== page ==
It’s time to find our gardening tools

 on April 1, 2019

Things tend to happen in the garden.

Our story of faith begins in the garden. The garden was verdant, luscious, brimming with life. The soil, streams, rain and sun provided perfect conditions for growth. It was home for plant and animal, winged bird and fish in the waters. And it was home for humanity, paradise for Adam and Eve. A sacred place where God walked, holy, safe and secure. We knew ourselves to be loved. We knew our place. However, we have this tendency to over-reach, to take too much before our time, to grasp for a little more. The conditions were right for that, too. A serpent, the tree, the fruit of the knowledge of good and evil. We took a taste and then we tried to cover up. We pointed fingers to deflect blame, but no matter, we left the garden – or was it more that the garden left us?

Things tend to happen in the garden.

On the first day of the week, while it was still dark, (according to the Gospel of St. John) Mary Magdalene went to the garden. Perhaps she went to grieve, to make some sense, to be as close to him as possible. To her horror, she discovered that the tomb was open; the stone was rolled away. It must have been a frightening scene. Was it grave robbers, mischief-makers or authorities trying to erase the evidence? What she could not see, at first, was that the open grave would become our doorway back to the garden. Stooping to look in through her tears, the linens that once lay near his head and his feet had become angels. Why are you weeping? they asked her. She was still so stuck in Friday that she could not see Sunday dawning. The same question was asked again, by the one she thought was the gardener: Why are you weeping?

My very first job was cutting grass and tending gardens. I was in Grade 8. My older brother and I had started our own business, but then he quit when a better job offer came along. He was in Grade 10. So, I hired my younger brother, Mark, who was in Grade 5. We had 20 regular customers. We had our own lawnmower, garden implements and tools. We were busy that summer. We cut grass, trimmed hedges, and dug up and weeded gardens. Cutting grass was the easy part but tending the gardens – that was a different enterprise altogether. We really didn’t know what we were doing. Sometimes weeds looked a lot like some perennials.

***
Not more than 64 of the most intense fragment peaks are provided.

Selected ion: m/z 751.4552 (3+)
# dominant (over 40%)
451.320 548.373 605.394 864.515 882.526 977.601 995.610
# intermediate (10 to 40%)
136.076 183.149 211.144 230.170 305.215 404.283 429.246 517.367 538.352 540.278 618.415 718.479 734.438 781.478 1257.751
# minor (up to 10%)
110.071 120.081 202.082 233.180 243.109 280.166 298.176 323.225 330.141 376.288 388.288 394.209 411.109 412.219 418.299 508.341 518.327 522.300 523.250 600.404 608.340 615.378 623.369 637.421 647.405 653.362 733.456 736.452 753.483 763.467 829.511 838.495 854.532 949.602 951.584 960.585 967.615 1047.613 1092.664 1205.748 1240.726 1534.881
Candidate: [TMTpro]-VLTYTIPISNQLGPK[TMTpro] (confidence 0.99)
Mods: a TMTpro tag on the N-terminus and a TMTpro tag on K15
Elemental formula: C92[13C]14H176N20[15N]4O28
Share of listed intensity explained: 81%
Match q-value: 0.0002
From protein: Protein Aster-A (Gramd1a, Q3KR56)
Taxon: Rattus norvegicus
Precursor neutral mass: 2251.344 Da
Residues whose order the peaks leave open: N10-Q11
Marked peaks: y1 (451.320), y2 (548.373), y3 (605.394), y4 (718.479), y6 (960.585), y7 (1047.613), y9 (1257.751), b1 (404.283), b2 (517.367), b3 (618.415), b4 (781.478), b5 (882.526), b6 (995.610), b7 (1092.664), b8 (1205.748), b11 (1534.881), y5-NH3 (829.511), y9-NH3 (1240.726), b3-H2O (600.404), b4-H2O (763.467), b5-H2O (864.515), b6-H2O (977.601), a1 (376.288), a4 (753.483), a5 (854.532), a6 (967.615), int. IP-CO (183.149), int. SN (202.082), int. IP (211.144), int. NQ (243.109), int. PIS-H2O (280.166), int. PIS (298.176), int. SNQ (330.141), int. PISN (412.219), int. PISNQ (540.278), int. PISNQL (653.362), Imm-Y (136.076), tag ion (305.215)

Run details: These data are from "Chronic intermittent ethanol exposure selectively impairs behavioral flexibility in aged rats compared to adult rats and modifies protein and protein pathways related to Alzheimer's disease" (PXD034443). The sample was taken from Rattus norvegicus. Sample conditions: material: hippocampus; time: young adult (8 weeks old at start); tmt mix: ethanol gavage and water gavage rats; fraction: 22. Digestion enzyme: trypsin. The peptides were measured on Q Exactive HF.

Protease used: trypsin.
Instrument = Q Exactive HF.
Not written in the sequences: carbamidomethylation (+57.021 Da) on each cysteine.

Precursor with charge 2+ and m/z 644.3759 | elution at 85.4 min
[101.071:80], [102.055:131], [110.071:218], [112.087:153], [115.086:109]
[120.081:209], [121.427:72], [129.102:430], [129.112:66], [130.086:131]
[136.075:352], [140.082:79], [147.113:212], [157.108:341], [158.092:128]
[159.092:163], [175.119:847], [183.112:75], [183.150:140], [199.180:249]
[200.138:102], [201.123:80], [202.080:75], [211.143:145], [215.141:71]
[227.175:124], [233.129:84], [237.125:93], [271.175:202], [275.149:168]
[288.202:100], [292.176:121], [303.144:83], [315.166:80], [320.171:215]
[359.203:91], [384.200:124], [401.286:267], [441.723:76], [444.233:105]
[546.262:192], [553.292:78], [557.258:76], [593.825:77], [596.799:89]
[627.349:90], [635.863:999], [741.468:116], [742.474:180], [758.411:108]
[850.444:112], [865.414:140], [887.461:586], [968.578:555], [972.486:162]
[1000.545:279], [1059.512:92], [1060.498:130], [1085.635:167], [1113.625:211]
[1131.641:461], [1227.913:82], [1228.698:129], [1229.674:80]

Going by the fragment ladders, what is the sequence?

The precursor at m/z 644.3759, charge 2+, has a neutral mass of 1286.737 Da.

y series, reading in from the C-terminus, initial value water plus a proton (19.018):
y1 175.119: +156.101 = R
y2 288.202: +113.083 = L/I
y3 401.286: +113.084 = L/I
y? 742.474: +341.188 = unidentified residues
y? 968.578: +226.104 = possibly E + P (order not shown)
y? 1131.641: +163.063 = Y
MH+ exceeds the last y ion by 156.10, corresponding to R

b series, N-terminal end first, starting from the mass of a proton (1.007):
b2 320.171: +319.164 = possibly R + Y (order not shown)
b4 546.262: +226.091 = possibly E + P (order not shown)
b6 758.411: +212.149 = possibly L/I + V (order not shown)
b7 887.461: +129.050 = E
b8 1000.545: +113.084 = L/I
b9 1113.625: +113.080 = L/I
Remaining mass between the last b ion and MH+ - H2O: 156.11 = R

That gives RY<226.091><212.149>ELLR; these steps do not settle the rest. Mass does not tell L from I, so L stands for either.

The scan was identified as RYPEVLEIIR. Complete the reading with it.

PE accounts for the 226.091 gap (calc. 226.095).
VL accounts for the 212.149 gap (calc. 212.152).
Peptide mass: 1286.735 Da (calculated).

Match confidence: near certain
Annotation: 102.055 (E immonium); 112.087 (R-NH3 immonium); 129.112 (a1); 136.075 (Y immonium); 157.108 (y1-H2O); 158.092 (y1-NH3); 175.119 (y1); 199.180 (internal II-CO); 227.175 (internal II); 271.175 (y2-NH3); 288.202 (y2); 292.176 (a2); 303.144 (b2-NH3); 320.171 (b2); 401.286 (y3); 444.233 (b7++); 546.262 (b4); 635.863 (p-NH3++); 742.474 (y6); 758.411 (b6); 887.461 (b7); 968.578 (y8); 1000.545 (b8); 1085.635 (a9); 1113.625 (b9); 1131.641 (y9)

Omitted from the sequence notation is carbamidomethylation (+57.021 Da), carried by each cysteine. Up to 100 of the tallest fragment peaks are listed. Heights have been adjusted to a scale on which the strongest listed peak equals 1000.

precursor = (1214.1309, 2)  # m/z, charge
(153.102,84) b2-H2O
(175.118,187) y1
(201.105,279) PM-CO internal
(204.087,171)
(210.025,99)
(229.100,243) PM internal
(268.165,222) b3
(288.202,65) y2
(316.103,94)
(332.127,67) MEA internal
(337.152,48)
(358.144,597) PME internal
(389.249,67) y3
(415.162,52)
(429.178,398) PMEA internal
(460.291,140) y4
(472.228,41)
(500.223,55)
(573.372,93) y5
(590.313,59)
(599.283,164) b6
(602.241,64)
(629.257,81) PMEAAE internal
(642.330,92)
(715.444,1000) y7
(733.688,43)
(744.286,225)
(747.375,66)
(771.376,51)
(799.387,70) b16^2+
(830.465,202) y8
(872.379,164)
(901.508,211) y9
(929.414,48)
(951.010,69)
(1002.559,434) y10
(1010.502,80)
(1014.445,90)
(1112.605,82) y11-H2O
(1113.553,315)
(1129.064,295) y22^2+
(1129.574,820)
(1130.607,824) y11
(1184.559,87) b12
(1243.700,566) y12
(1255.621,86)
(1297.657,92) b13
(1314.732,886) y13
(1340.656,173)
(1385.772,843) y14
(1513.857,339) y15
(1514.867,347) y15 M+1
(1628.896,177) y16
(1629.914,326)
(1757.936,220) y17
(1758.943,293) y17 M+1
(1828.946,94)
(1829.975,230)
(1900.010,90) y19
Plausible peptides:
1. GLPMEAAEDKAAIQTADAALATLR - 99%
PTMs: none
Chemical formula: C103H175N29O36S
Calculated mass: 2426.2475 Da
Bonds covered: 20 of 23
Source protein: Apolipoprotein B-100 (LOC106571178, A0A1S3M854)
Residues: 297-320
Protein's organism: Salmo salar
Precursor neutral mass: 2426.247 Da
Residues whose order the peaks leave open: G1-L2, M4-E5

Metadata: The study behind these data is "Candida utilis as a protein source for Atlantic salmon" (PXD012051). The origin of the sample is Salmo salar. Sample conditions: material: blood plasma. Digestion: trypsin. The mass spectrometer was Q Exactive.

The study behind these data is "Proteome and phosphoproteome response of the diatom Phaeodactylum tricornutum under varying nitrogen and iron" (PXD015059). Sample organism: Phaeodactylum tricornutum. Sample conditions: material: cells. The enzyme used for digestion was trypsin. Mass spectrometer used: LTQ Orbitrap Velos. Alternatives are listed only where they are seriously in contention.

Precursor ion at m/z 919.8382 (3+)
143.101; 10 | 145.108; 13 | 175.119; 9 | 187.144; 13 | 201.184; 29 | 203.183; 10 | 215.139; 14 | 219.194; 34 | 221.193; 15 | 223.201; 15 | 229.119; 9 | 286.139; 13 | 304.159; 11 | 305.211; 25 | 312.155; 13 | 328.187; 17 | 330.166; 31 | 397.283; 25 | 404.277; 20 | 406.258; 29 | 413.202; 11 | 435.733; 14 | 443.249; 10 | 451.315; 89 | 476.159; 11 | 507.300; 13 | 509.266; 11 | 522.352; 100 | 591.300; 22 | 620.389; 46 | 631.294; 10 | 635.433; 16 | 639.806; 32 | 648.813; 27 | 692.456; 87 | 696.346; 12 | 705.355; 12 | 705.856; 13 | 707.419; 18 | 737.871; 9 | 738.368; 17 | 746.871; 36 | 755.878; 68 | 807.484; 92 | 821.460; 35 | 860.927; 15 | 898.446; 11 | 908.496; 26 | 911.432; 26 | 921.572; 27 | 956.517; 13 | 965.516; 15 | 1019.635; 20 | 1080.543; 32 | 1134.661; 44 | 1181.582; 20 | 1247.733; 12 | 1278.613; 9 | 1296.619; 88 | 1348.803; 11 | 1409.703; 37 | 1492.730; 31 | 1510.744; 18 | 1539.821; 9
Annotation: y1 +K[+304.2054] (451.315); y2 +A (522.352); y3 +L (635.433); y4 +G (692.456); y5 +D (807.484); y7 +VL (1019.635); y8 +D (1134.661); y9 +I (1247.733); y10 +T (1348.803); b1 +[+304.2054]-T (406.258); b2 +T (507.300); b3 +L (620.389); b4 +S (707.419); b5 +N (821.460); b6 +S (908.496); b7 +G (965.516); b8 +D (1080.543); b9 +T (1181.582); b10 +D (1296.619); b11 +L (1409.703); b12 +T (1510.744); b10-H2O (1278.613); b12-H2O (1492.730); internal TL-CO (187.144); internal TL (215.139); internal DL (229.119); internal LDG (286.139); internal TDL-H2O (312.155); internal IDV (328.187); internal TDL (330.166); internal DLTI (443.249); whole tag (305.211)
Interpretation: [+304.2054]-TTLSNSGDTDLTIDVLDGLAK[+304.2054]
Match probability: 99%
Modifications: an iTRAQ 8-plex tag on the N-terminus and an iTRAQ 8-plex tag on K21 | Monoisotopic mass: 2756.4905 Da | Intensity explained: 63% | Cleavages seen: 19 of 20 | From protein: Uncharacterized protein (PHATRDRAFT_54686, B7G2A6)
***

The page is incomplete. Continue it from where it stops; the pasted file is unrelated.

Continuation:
We took instructions from our customers – what to prune, what to weed and not to weed, what to trim and what to leave. Even with good directions, we didn’t always get it right. If the truth be told, we kind of messed up sometimes – okay, I messed up. Like the time I lopped off sprouting peonies, thinking them to be dreaded weeds. When I recognized my mistake, I tried to find a way to reattach the stem, to no avail. I tried plunking the cut pieces into the soil, shoring up the stems with earth to make them look good, but the stems wilted in the midday heat. It was better to confess than to cover up.

She thought he was the gardener and she was not wrong. After all, it was the familiar sound of the gardener’s footsteps that Adam and Eve heard when they took cover in the garden. And it would be the gardener who would restore life on Easter morning. Like the living creatures being named in the garden so long ago, she would experience the resurrection when she heard him call her name, Mary! The cover-up, the hurt, the brokenness, the separation, the grief, the sorrow, the pain and the disbelief evaporated with her simple confession: Rabbouni!

Things tend to happen in the garden.

And now, it is the very garden that is under threat. Our over-reaching and grasping ways, our neglect and cavalier attitudes have put such a strain upon creation. As temperatures continue to rise, weather patterns shift, species once named so long ago slowly disappear. Some make predictions, some deny and some believe, some downplay while others wring their hands. And what about us? How do we as a people of faith respond?

The last question that is put to us in the Baptismal Covenant in the Book of Alternative Services is: Will you strive to safeguard the integrity of God’s creation, and respect, sustain and renew the life of the Earth? We respond by saying, I will, with God’s help. It’s time to find our gardening tools, to take instructions from scientists and climatologists, mystics and children, farmers and monastics, Indigenous elders and theologians. It’s time to tend the garden with all our might, to avoid the moment when, try as we might, we cannot reattach the stem to the root. After all, when we confess that God is our helper, anything is possible. Christ is Risen!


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